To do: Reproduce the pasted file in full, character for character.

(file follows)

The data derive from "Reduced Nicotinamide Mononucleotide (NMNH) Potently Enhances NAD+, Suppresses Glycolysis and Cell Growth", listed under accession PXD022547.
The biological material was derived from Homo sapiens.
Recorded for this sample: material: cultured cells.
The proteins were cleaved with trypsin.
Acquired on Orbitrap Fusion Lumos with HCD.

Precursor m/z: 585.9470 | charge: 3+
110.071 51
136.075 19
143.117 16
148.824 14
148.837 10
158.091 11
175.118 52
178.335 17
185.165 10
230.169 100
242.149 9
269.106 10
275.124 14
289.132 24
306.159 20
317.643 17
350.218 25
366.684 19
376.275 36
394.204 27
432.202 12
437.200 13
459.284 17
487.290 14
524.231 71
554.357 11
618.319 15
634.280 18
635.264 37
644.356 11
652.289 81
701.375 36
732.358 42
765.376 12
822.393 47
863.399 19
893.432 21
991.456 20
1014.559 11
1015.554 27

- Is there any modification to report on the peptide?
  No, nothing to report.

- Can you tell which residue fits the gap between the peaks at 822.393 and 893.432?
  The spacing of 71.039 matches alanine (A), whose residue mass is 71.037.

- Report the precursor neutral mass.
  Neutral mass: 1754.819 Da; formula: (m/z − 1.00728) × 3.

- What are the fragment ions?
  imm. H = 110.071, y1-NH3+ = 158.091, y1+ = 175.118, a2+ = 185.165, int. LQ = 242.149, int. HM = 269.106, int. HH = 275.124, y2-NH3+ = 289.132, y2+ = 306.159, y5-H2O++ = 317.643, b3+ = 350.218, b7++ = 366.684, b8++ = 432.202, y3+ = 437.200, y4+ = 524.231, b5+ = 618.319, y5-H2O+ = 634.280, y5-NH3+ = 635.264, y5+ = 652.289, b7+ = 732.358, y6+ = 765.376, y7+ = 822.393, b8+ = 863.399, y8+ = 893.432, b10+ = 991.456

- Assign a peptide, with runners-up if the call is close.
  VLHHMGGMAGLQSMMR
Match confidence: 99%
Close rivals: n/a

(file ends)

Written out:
The data derive from "Reduced Nicotinamide Mononucleotide (NMNH) Potently Enhances NAD+, Suppresses Glycolysis and Cell Growth", listed under accession PXD022547.
The biological material was derived from Homo sapiens.
Recorded for this sample: material: cultured cells.
The proteins were cleaved with trypsin.
Acquired on Orbitrap Fusion Lumos with HCD.

Precursor m/z: 585.9470 | charge: 3+
110.071 51
136.075 19
143.117 16
148.824 14
148.837 10
158.091 11
175.118 52
178.335 17
185.165 10
230.169 100
242.149 9
269.106 10
275.124 14
289.132 24
306.159 20
317.643 17
350.218 25
366.684 19
376.275 36
394.204 27
432.202 12
437.200 13
459.284 17
487.290 14
524.231 71
554.357 11
618.319 15
634.280 18
635.264 37
644.356 11
652.289 81
701.375 36
732.358 42
765.376 12
822.393 47
863.399 19
893.432 21
991.456 20
1014.559 11
1015.554 27

- Is there any modification to report on the peptide?
  No, nothing to report.

- Can you tell which residue fits the gap between the peaks at 822.393 and 893.432?
  The spacing of 71.039 matches alanine (A), whose residue mass is 71.037.

- Report the precursor neutral mass.
  Neutral mass: 1754.819 Da; formula: (m/z − 1.00728) × 3.

- What are the fragment ions?
  imm. H = 110.071, y1-NH3+ = 158.091, y1+ = 175.118, a2+ = 185.165, int. LQ = 242.149, int. HM = 269.106, int. HH = 275.124, y2-NH3+ = 289.132, y2+ = 306.159, y5-H2O++ = 317.643, b3+ = 350.218, b7++ = 366.684, b8++ = 432.202, y3+ = 437.200, y4+ = 524.231, b5+ = 618.319, y5-H2O+ = 634.280, y5-NH3+ = 635.264, y5+ = 652.289, b7+ = 732.358, y6+ = 765.376, y7+ = 822.393, b8+ = 863.399, y8+ = 893.432, b10+ = 991.456

- Assign a peptide, with runners-up if the call is close.
  VLHHMGGMAGLQSMMR
Match confidence: 99%
Close rivals: n/a